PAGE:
It’s been a while since I shared my thoughts and I recently did a pretty interesting job. The customer was focusing on good value for money so chose a mixture of retrofitting double glazing into the original sash and installing new double glazed sash windows into the existing frame. The results were pretty interesting actually. In my opinion I preferred the slightly less than perfect look of the original sash. They fit in with the property nicely looking pretty tidy. I feel the new double glazed sash into the existing frame looked a bit too ‘new’. And don’t get me wrong, they looked great, it’s just in terms of value for money the retrofitting the sash with double glazing probably was better but let’s break it down:
Thickness of double glazed unit when comparing retrofitting double glazing and new double glazed sash windows
In this particular example the new double glazed sash windows and the retrofitting both benefitted from a 4-8-4 Argon filled, low-E, toughened unit, and a white spacer bar. The only difference I suppose glazing wise was the sandblast glazing in the original sash. So from a heat perspective as well as an acoustic they match identically. Given they are both installed with a sash window draught proofing system there’s not really a great deal in it other than aesthetics. So let’s take a look at those:
If you look at the picture below you can see there’s visually not much difference:
So I put a ring in red around the original sash with new double glazed units retrofitted and in blue is the new sash into the original frame. I think they both look great and if I am perfectly honest definitely default back to the better value
So you have to question, unless there’s a load of sash window repair that would affect the price point, why throw your original sash away? Well there are a few reasons why retrofitting might not be better than new double glazed sash into the original frame.
Some sashes are too thin for retrofitting double glazing into your original sash
When your sashes are too thin you can ‘normally’ get new sashes made and keep the old frame. This is because we can offset the mortise and tenon and play around with the size of the internal profile on the sash, reducing it enough to install a double glazed unit still. This can’t be done on an original sash as we are dictated to by where the size of the profile and where toe mortise and tenon sits.
How thin is too thin to retrofit double glazing and new double glazed sash?
If you want to install double glazing into your original sash then you ideally want 35mm and up. Personally I prefer to install into 37mm but 35mm works fine for a 4-6-4 Argon filled double glazed unit. You’ll get some good noise efficiency as well as 90% of the heat protection in practical terms when comparing to entirely new sash windows. When you compare to just replacement sashes though, you’ll quickly realise there’s virtually no difference in thermal efficiency at all!
Here’s a look at some 35mm sashes that we recently double glazed. It leaves the profile in tact and looks pleasant externally. If I had one gripe it would be the glazing bead is a little flat, but I am most definitely being very critical of my work here 🙂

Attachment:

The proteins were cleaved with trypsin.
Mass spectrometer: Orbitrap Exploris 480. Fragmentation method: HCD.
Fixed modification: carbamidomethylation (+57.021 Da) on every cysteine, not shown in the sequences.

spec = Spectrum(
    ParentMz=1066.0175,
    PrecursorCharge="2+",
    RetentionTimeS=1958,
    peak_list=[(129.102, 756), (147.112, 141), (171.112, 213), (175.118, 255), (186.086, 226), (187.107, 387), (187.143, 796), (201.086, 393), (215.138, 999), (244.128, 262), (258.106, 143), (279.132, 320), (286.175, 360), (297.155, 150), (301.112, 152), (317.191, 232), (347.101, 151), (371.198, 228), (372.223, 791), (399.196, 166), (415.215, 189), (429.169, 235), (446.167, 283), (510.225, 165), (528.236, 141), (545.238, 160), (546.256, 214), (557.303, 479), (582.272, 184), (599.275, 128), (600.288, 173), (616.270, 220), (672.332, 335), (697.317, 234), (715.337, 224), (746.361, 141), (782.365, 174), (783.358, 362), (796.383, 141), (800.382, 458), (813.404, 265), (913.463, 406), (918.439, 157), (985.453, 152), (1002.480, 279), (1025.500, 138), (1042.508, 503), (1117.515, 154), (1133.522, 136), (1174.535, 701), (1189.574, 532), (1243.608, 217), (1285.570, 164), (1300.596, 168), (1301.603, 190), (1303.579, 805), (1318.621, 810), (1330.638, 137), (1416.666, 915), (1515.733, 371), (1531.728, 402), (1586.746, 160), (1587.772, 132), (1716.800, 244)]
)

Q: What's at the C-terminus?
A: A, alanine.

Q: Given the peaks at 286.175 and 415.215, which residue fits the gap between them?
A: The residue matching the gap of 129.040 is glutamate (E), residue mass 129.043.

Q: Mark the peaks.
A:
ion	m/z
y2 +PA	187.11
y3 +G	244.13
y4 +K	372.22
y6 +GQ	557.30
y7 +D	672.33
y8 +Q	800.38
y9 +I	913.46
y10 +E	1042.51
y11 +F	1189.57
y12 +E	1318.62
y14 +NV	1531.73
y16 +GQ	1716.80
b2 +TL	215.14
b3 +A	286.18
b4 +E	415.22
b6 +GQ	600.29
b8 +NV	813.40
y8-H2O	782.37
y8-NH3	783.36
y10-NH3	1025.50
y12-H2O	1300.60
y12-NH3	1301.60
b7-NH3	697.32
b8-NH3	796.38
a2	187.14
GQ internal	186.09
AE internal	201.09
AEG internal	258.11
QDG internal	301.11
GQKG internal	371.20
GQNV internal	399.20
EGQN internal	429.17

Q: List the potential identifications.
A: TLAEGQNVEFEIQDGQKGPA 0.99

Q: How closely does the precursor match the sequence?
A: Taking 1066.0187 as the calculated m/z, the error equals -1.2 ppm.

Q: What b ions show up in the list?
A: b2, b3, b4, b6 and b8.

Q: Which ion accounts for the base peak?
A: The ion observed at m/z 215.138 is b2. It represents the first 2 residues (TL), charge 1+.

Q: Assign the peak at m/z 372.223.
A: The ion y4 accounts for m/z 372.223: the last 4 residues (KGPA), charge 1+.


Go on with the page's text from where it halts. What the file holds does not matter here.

Apart from the fact these look like new sash now from a few metres away, it’s also pretty difficult to tell these are even double glazed. Which to me is the biggest advantage of all over new double glazed sash. If you’re trying to improve the thermal performance of your property but want to maintain a traditional look then retrofitting is definitely the way forward!
Which is better on price: retrofitting double glazing into original sash or new double glazed sash windows?
It won’t take much looking to realise double glazing the existing sash and retrofitting can save as much as 50% on new double glazed sash and at a minimum 25%. That adds up to a fair old saving if you have a whole house to handle.
Will retrofitting the original sash or new double glazed sash last longer?
Interesting question. Since I started writing about pricing and new sash my mood has definitely switched more toward hardwood sash. The main reason is so few people are maintaining their windows properly after we install because they are left so nice, they rarely bother with a top coat on the frames. So when I make the this comparison I am judging hardwood double glazed sash vs retrofitting the original sash.
I’d say they are absolutely equal. Since we use a high quality double glazed unit that’ll last realistically twenty years or so and have a failure rate of less than 1 in 10,000 within ten years it just comes down to ensuring you keep painting your sash windows.
We always repair and remove any rot from the original sash as we install double glazing. Here’s a picture before the rail was painted from the above comparison. We just spliced a new one in but you would not have known unless shown or told, and may still not have believed it without seeing 🙂 Here’s a look at the repair on the retrofitted double glazed sash:
Here’s a look at that same sash painted and built after 🙂
So overall it doesn’t really matter which option you choose, if you’re looking for sensible value for money then it’s more likely you’ll want to go with retrofitting the original sash window double glazing but if you prefer a more sleek and new look then new double glazed sash into the original frame is far more likely to interest you.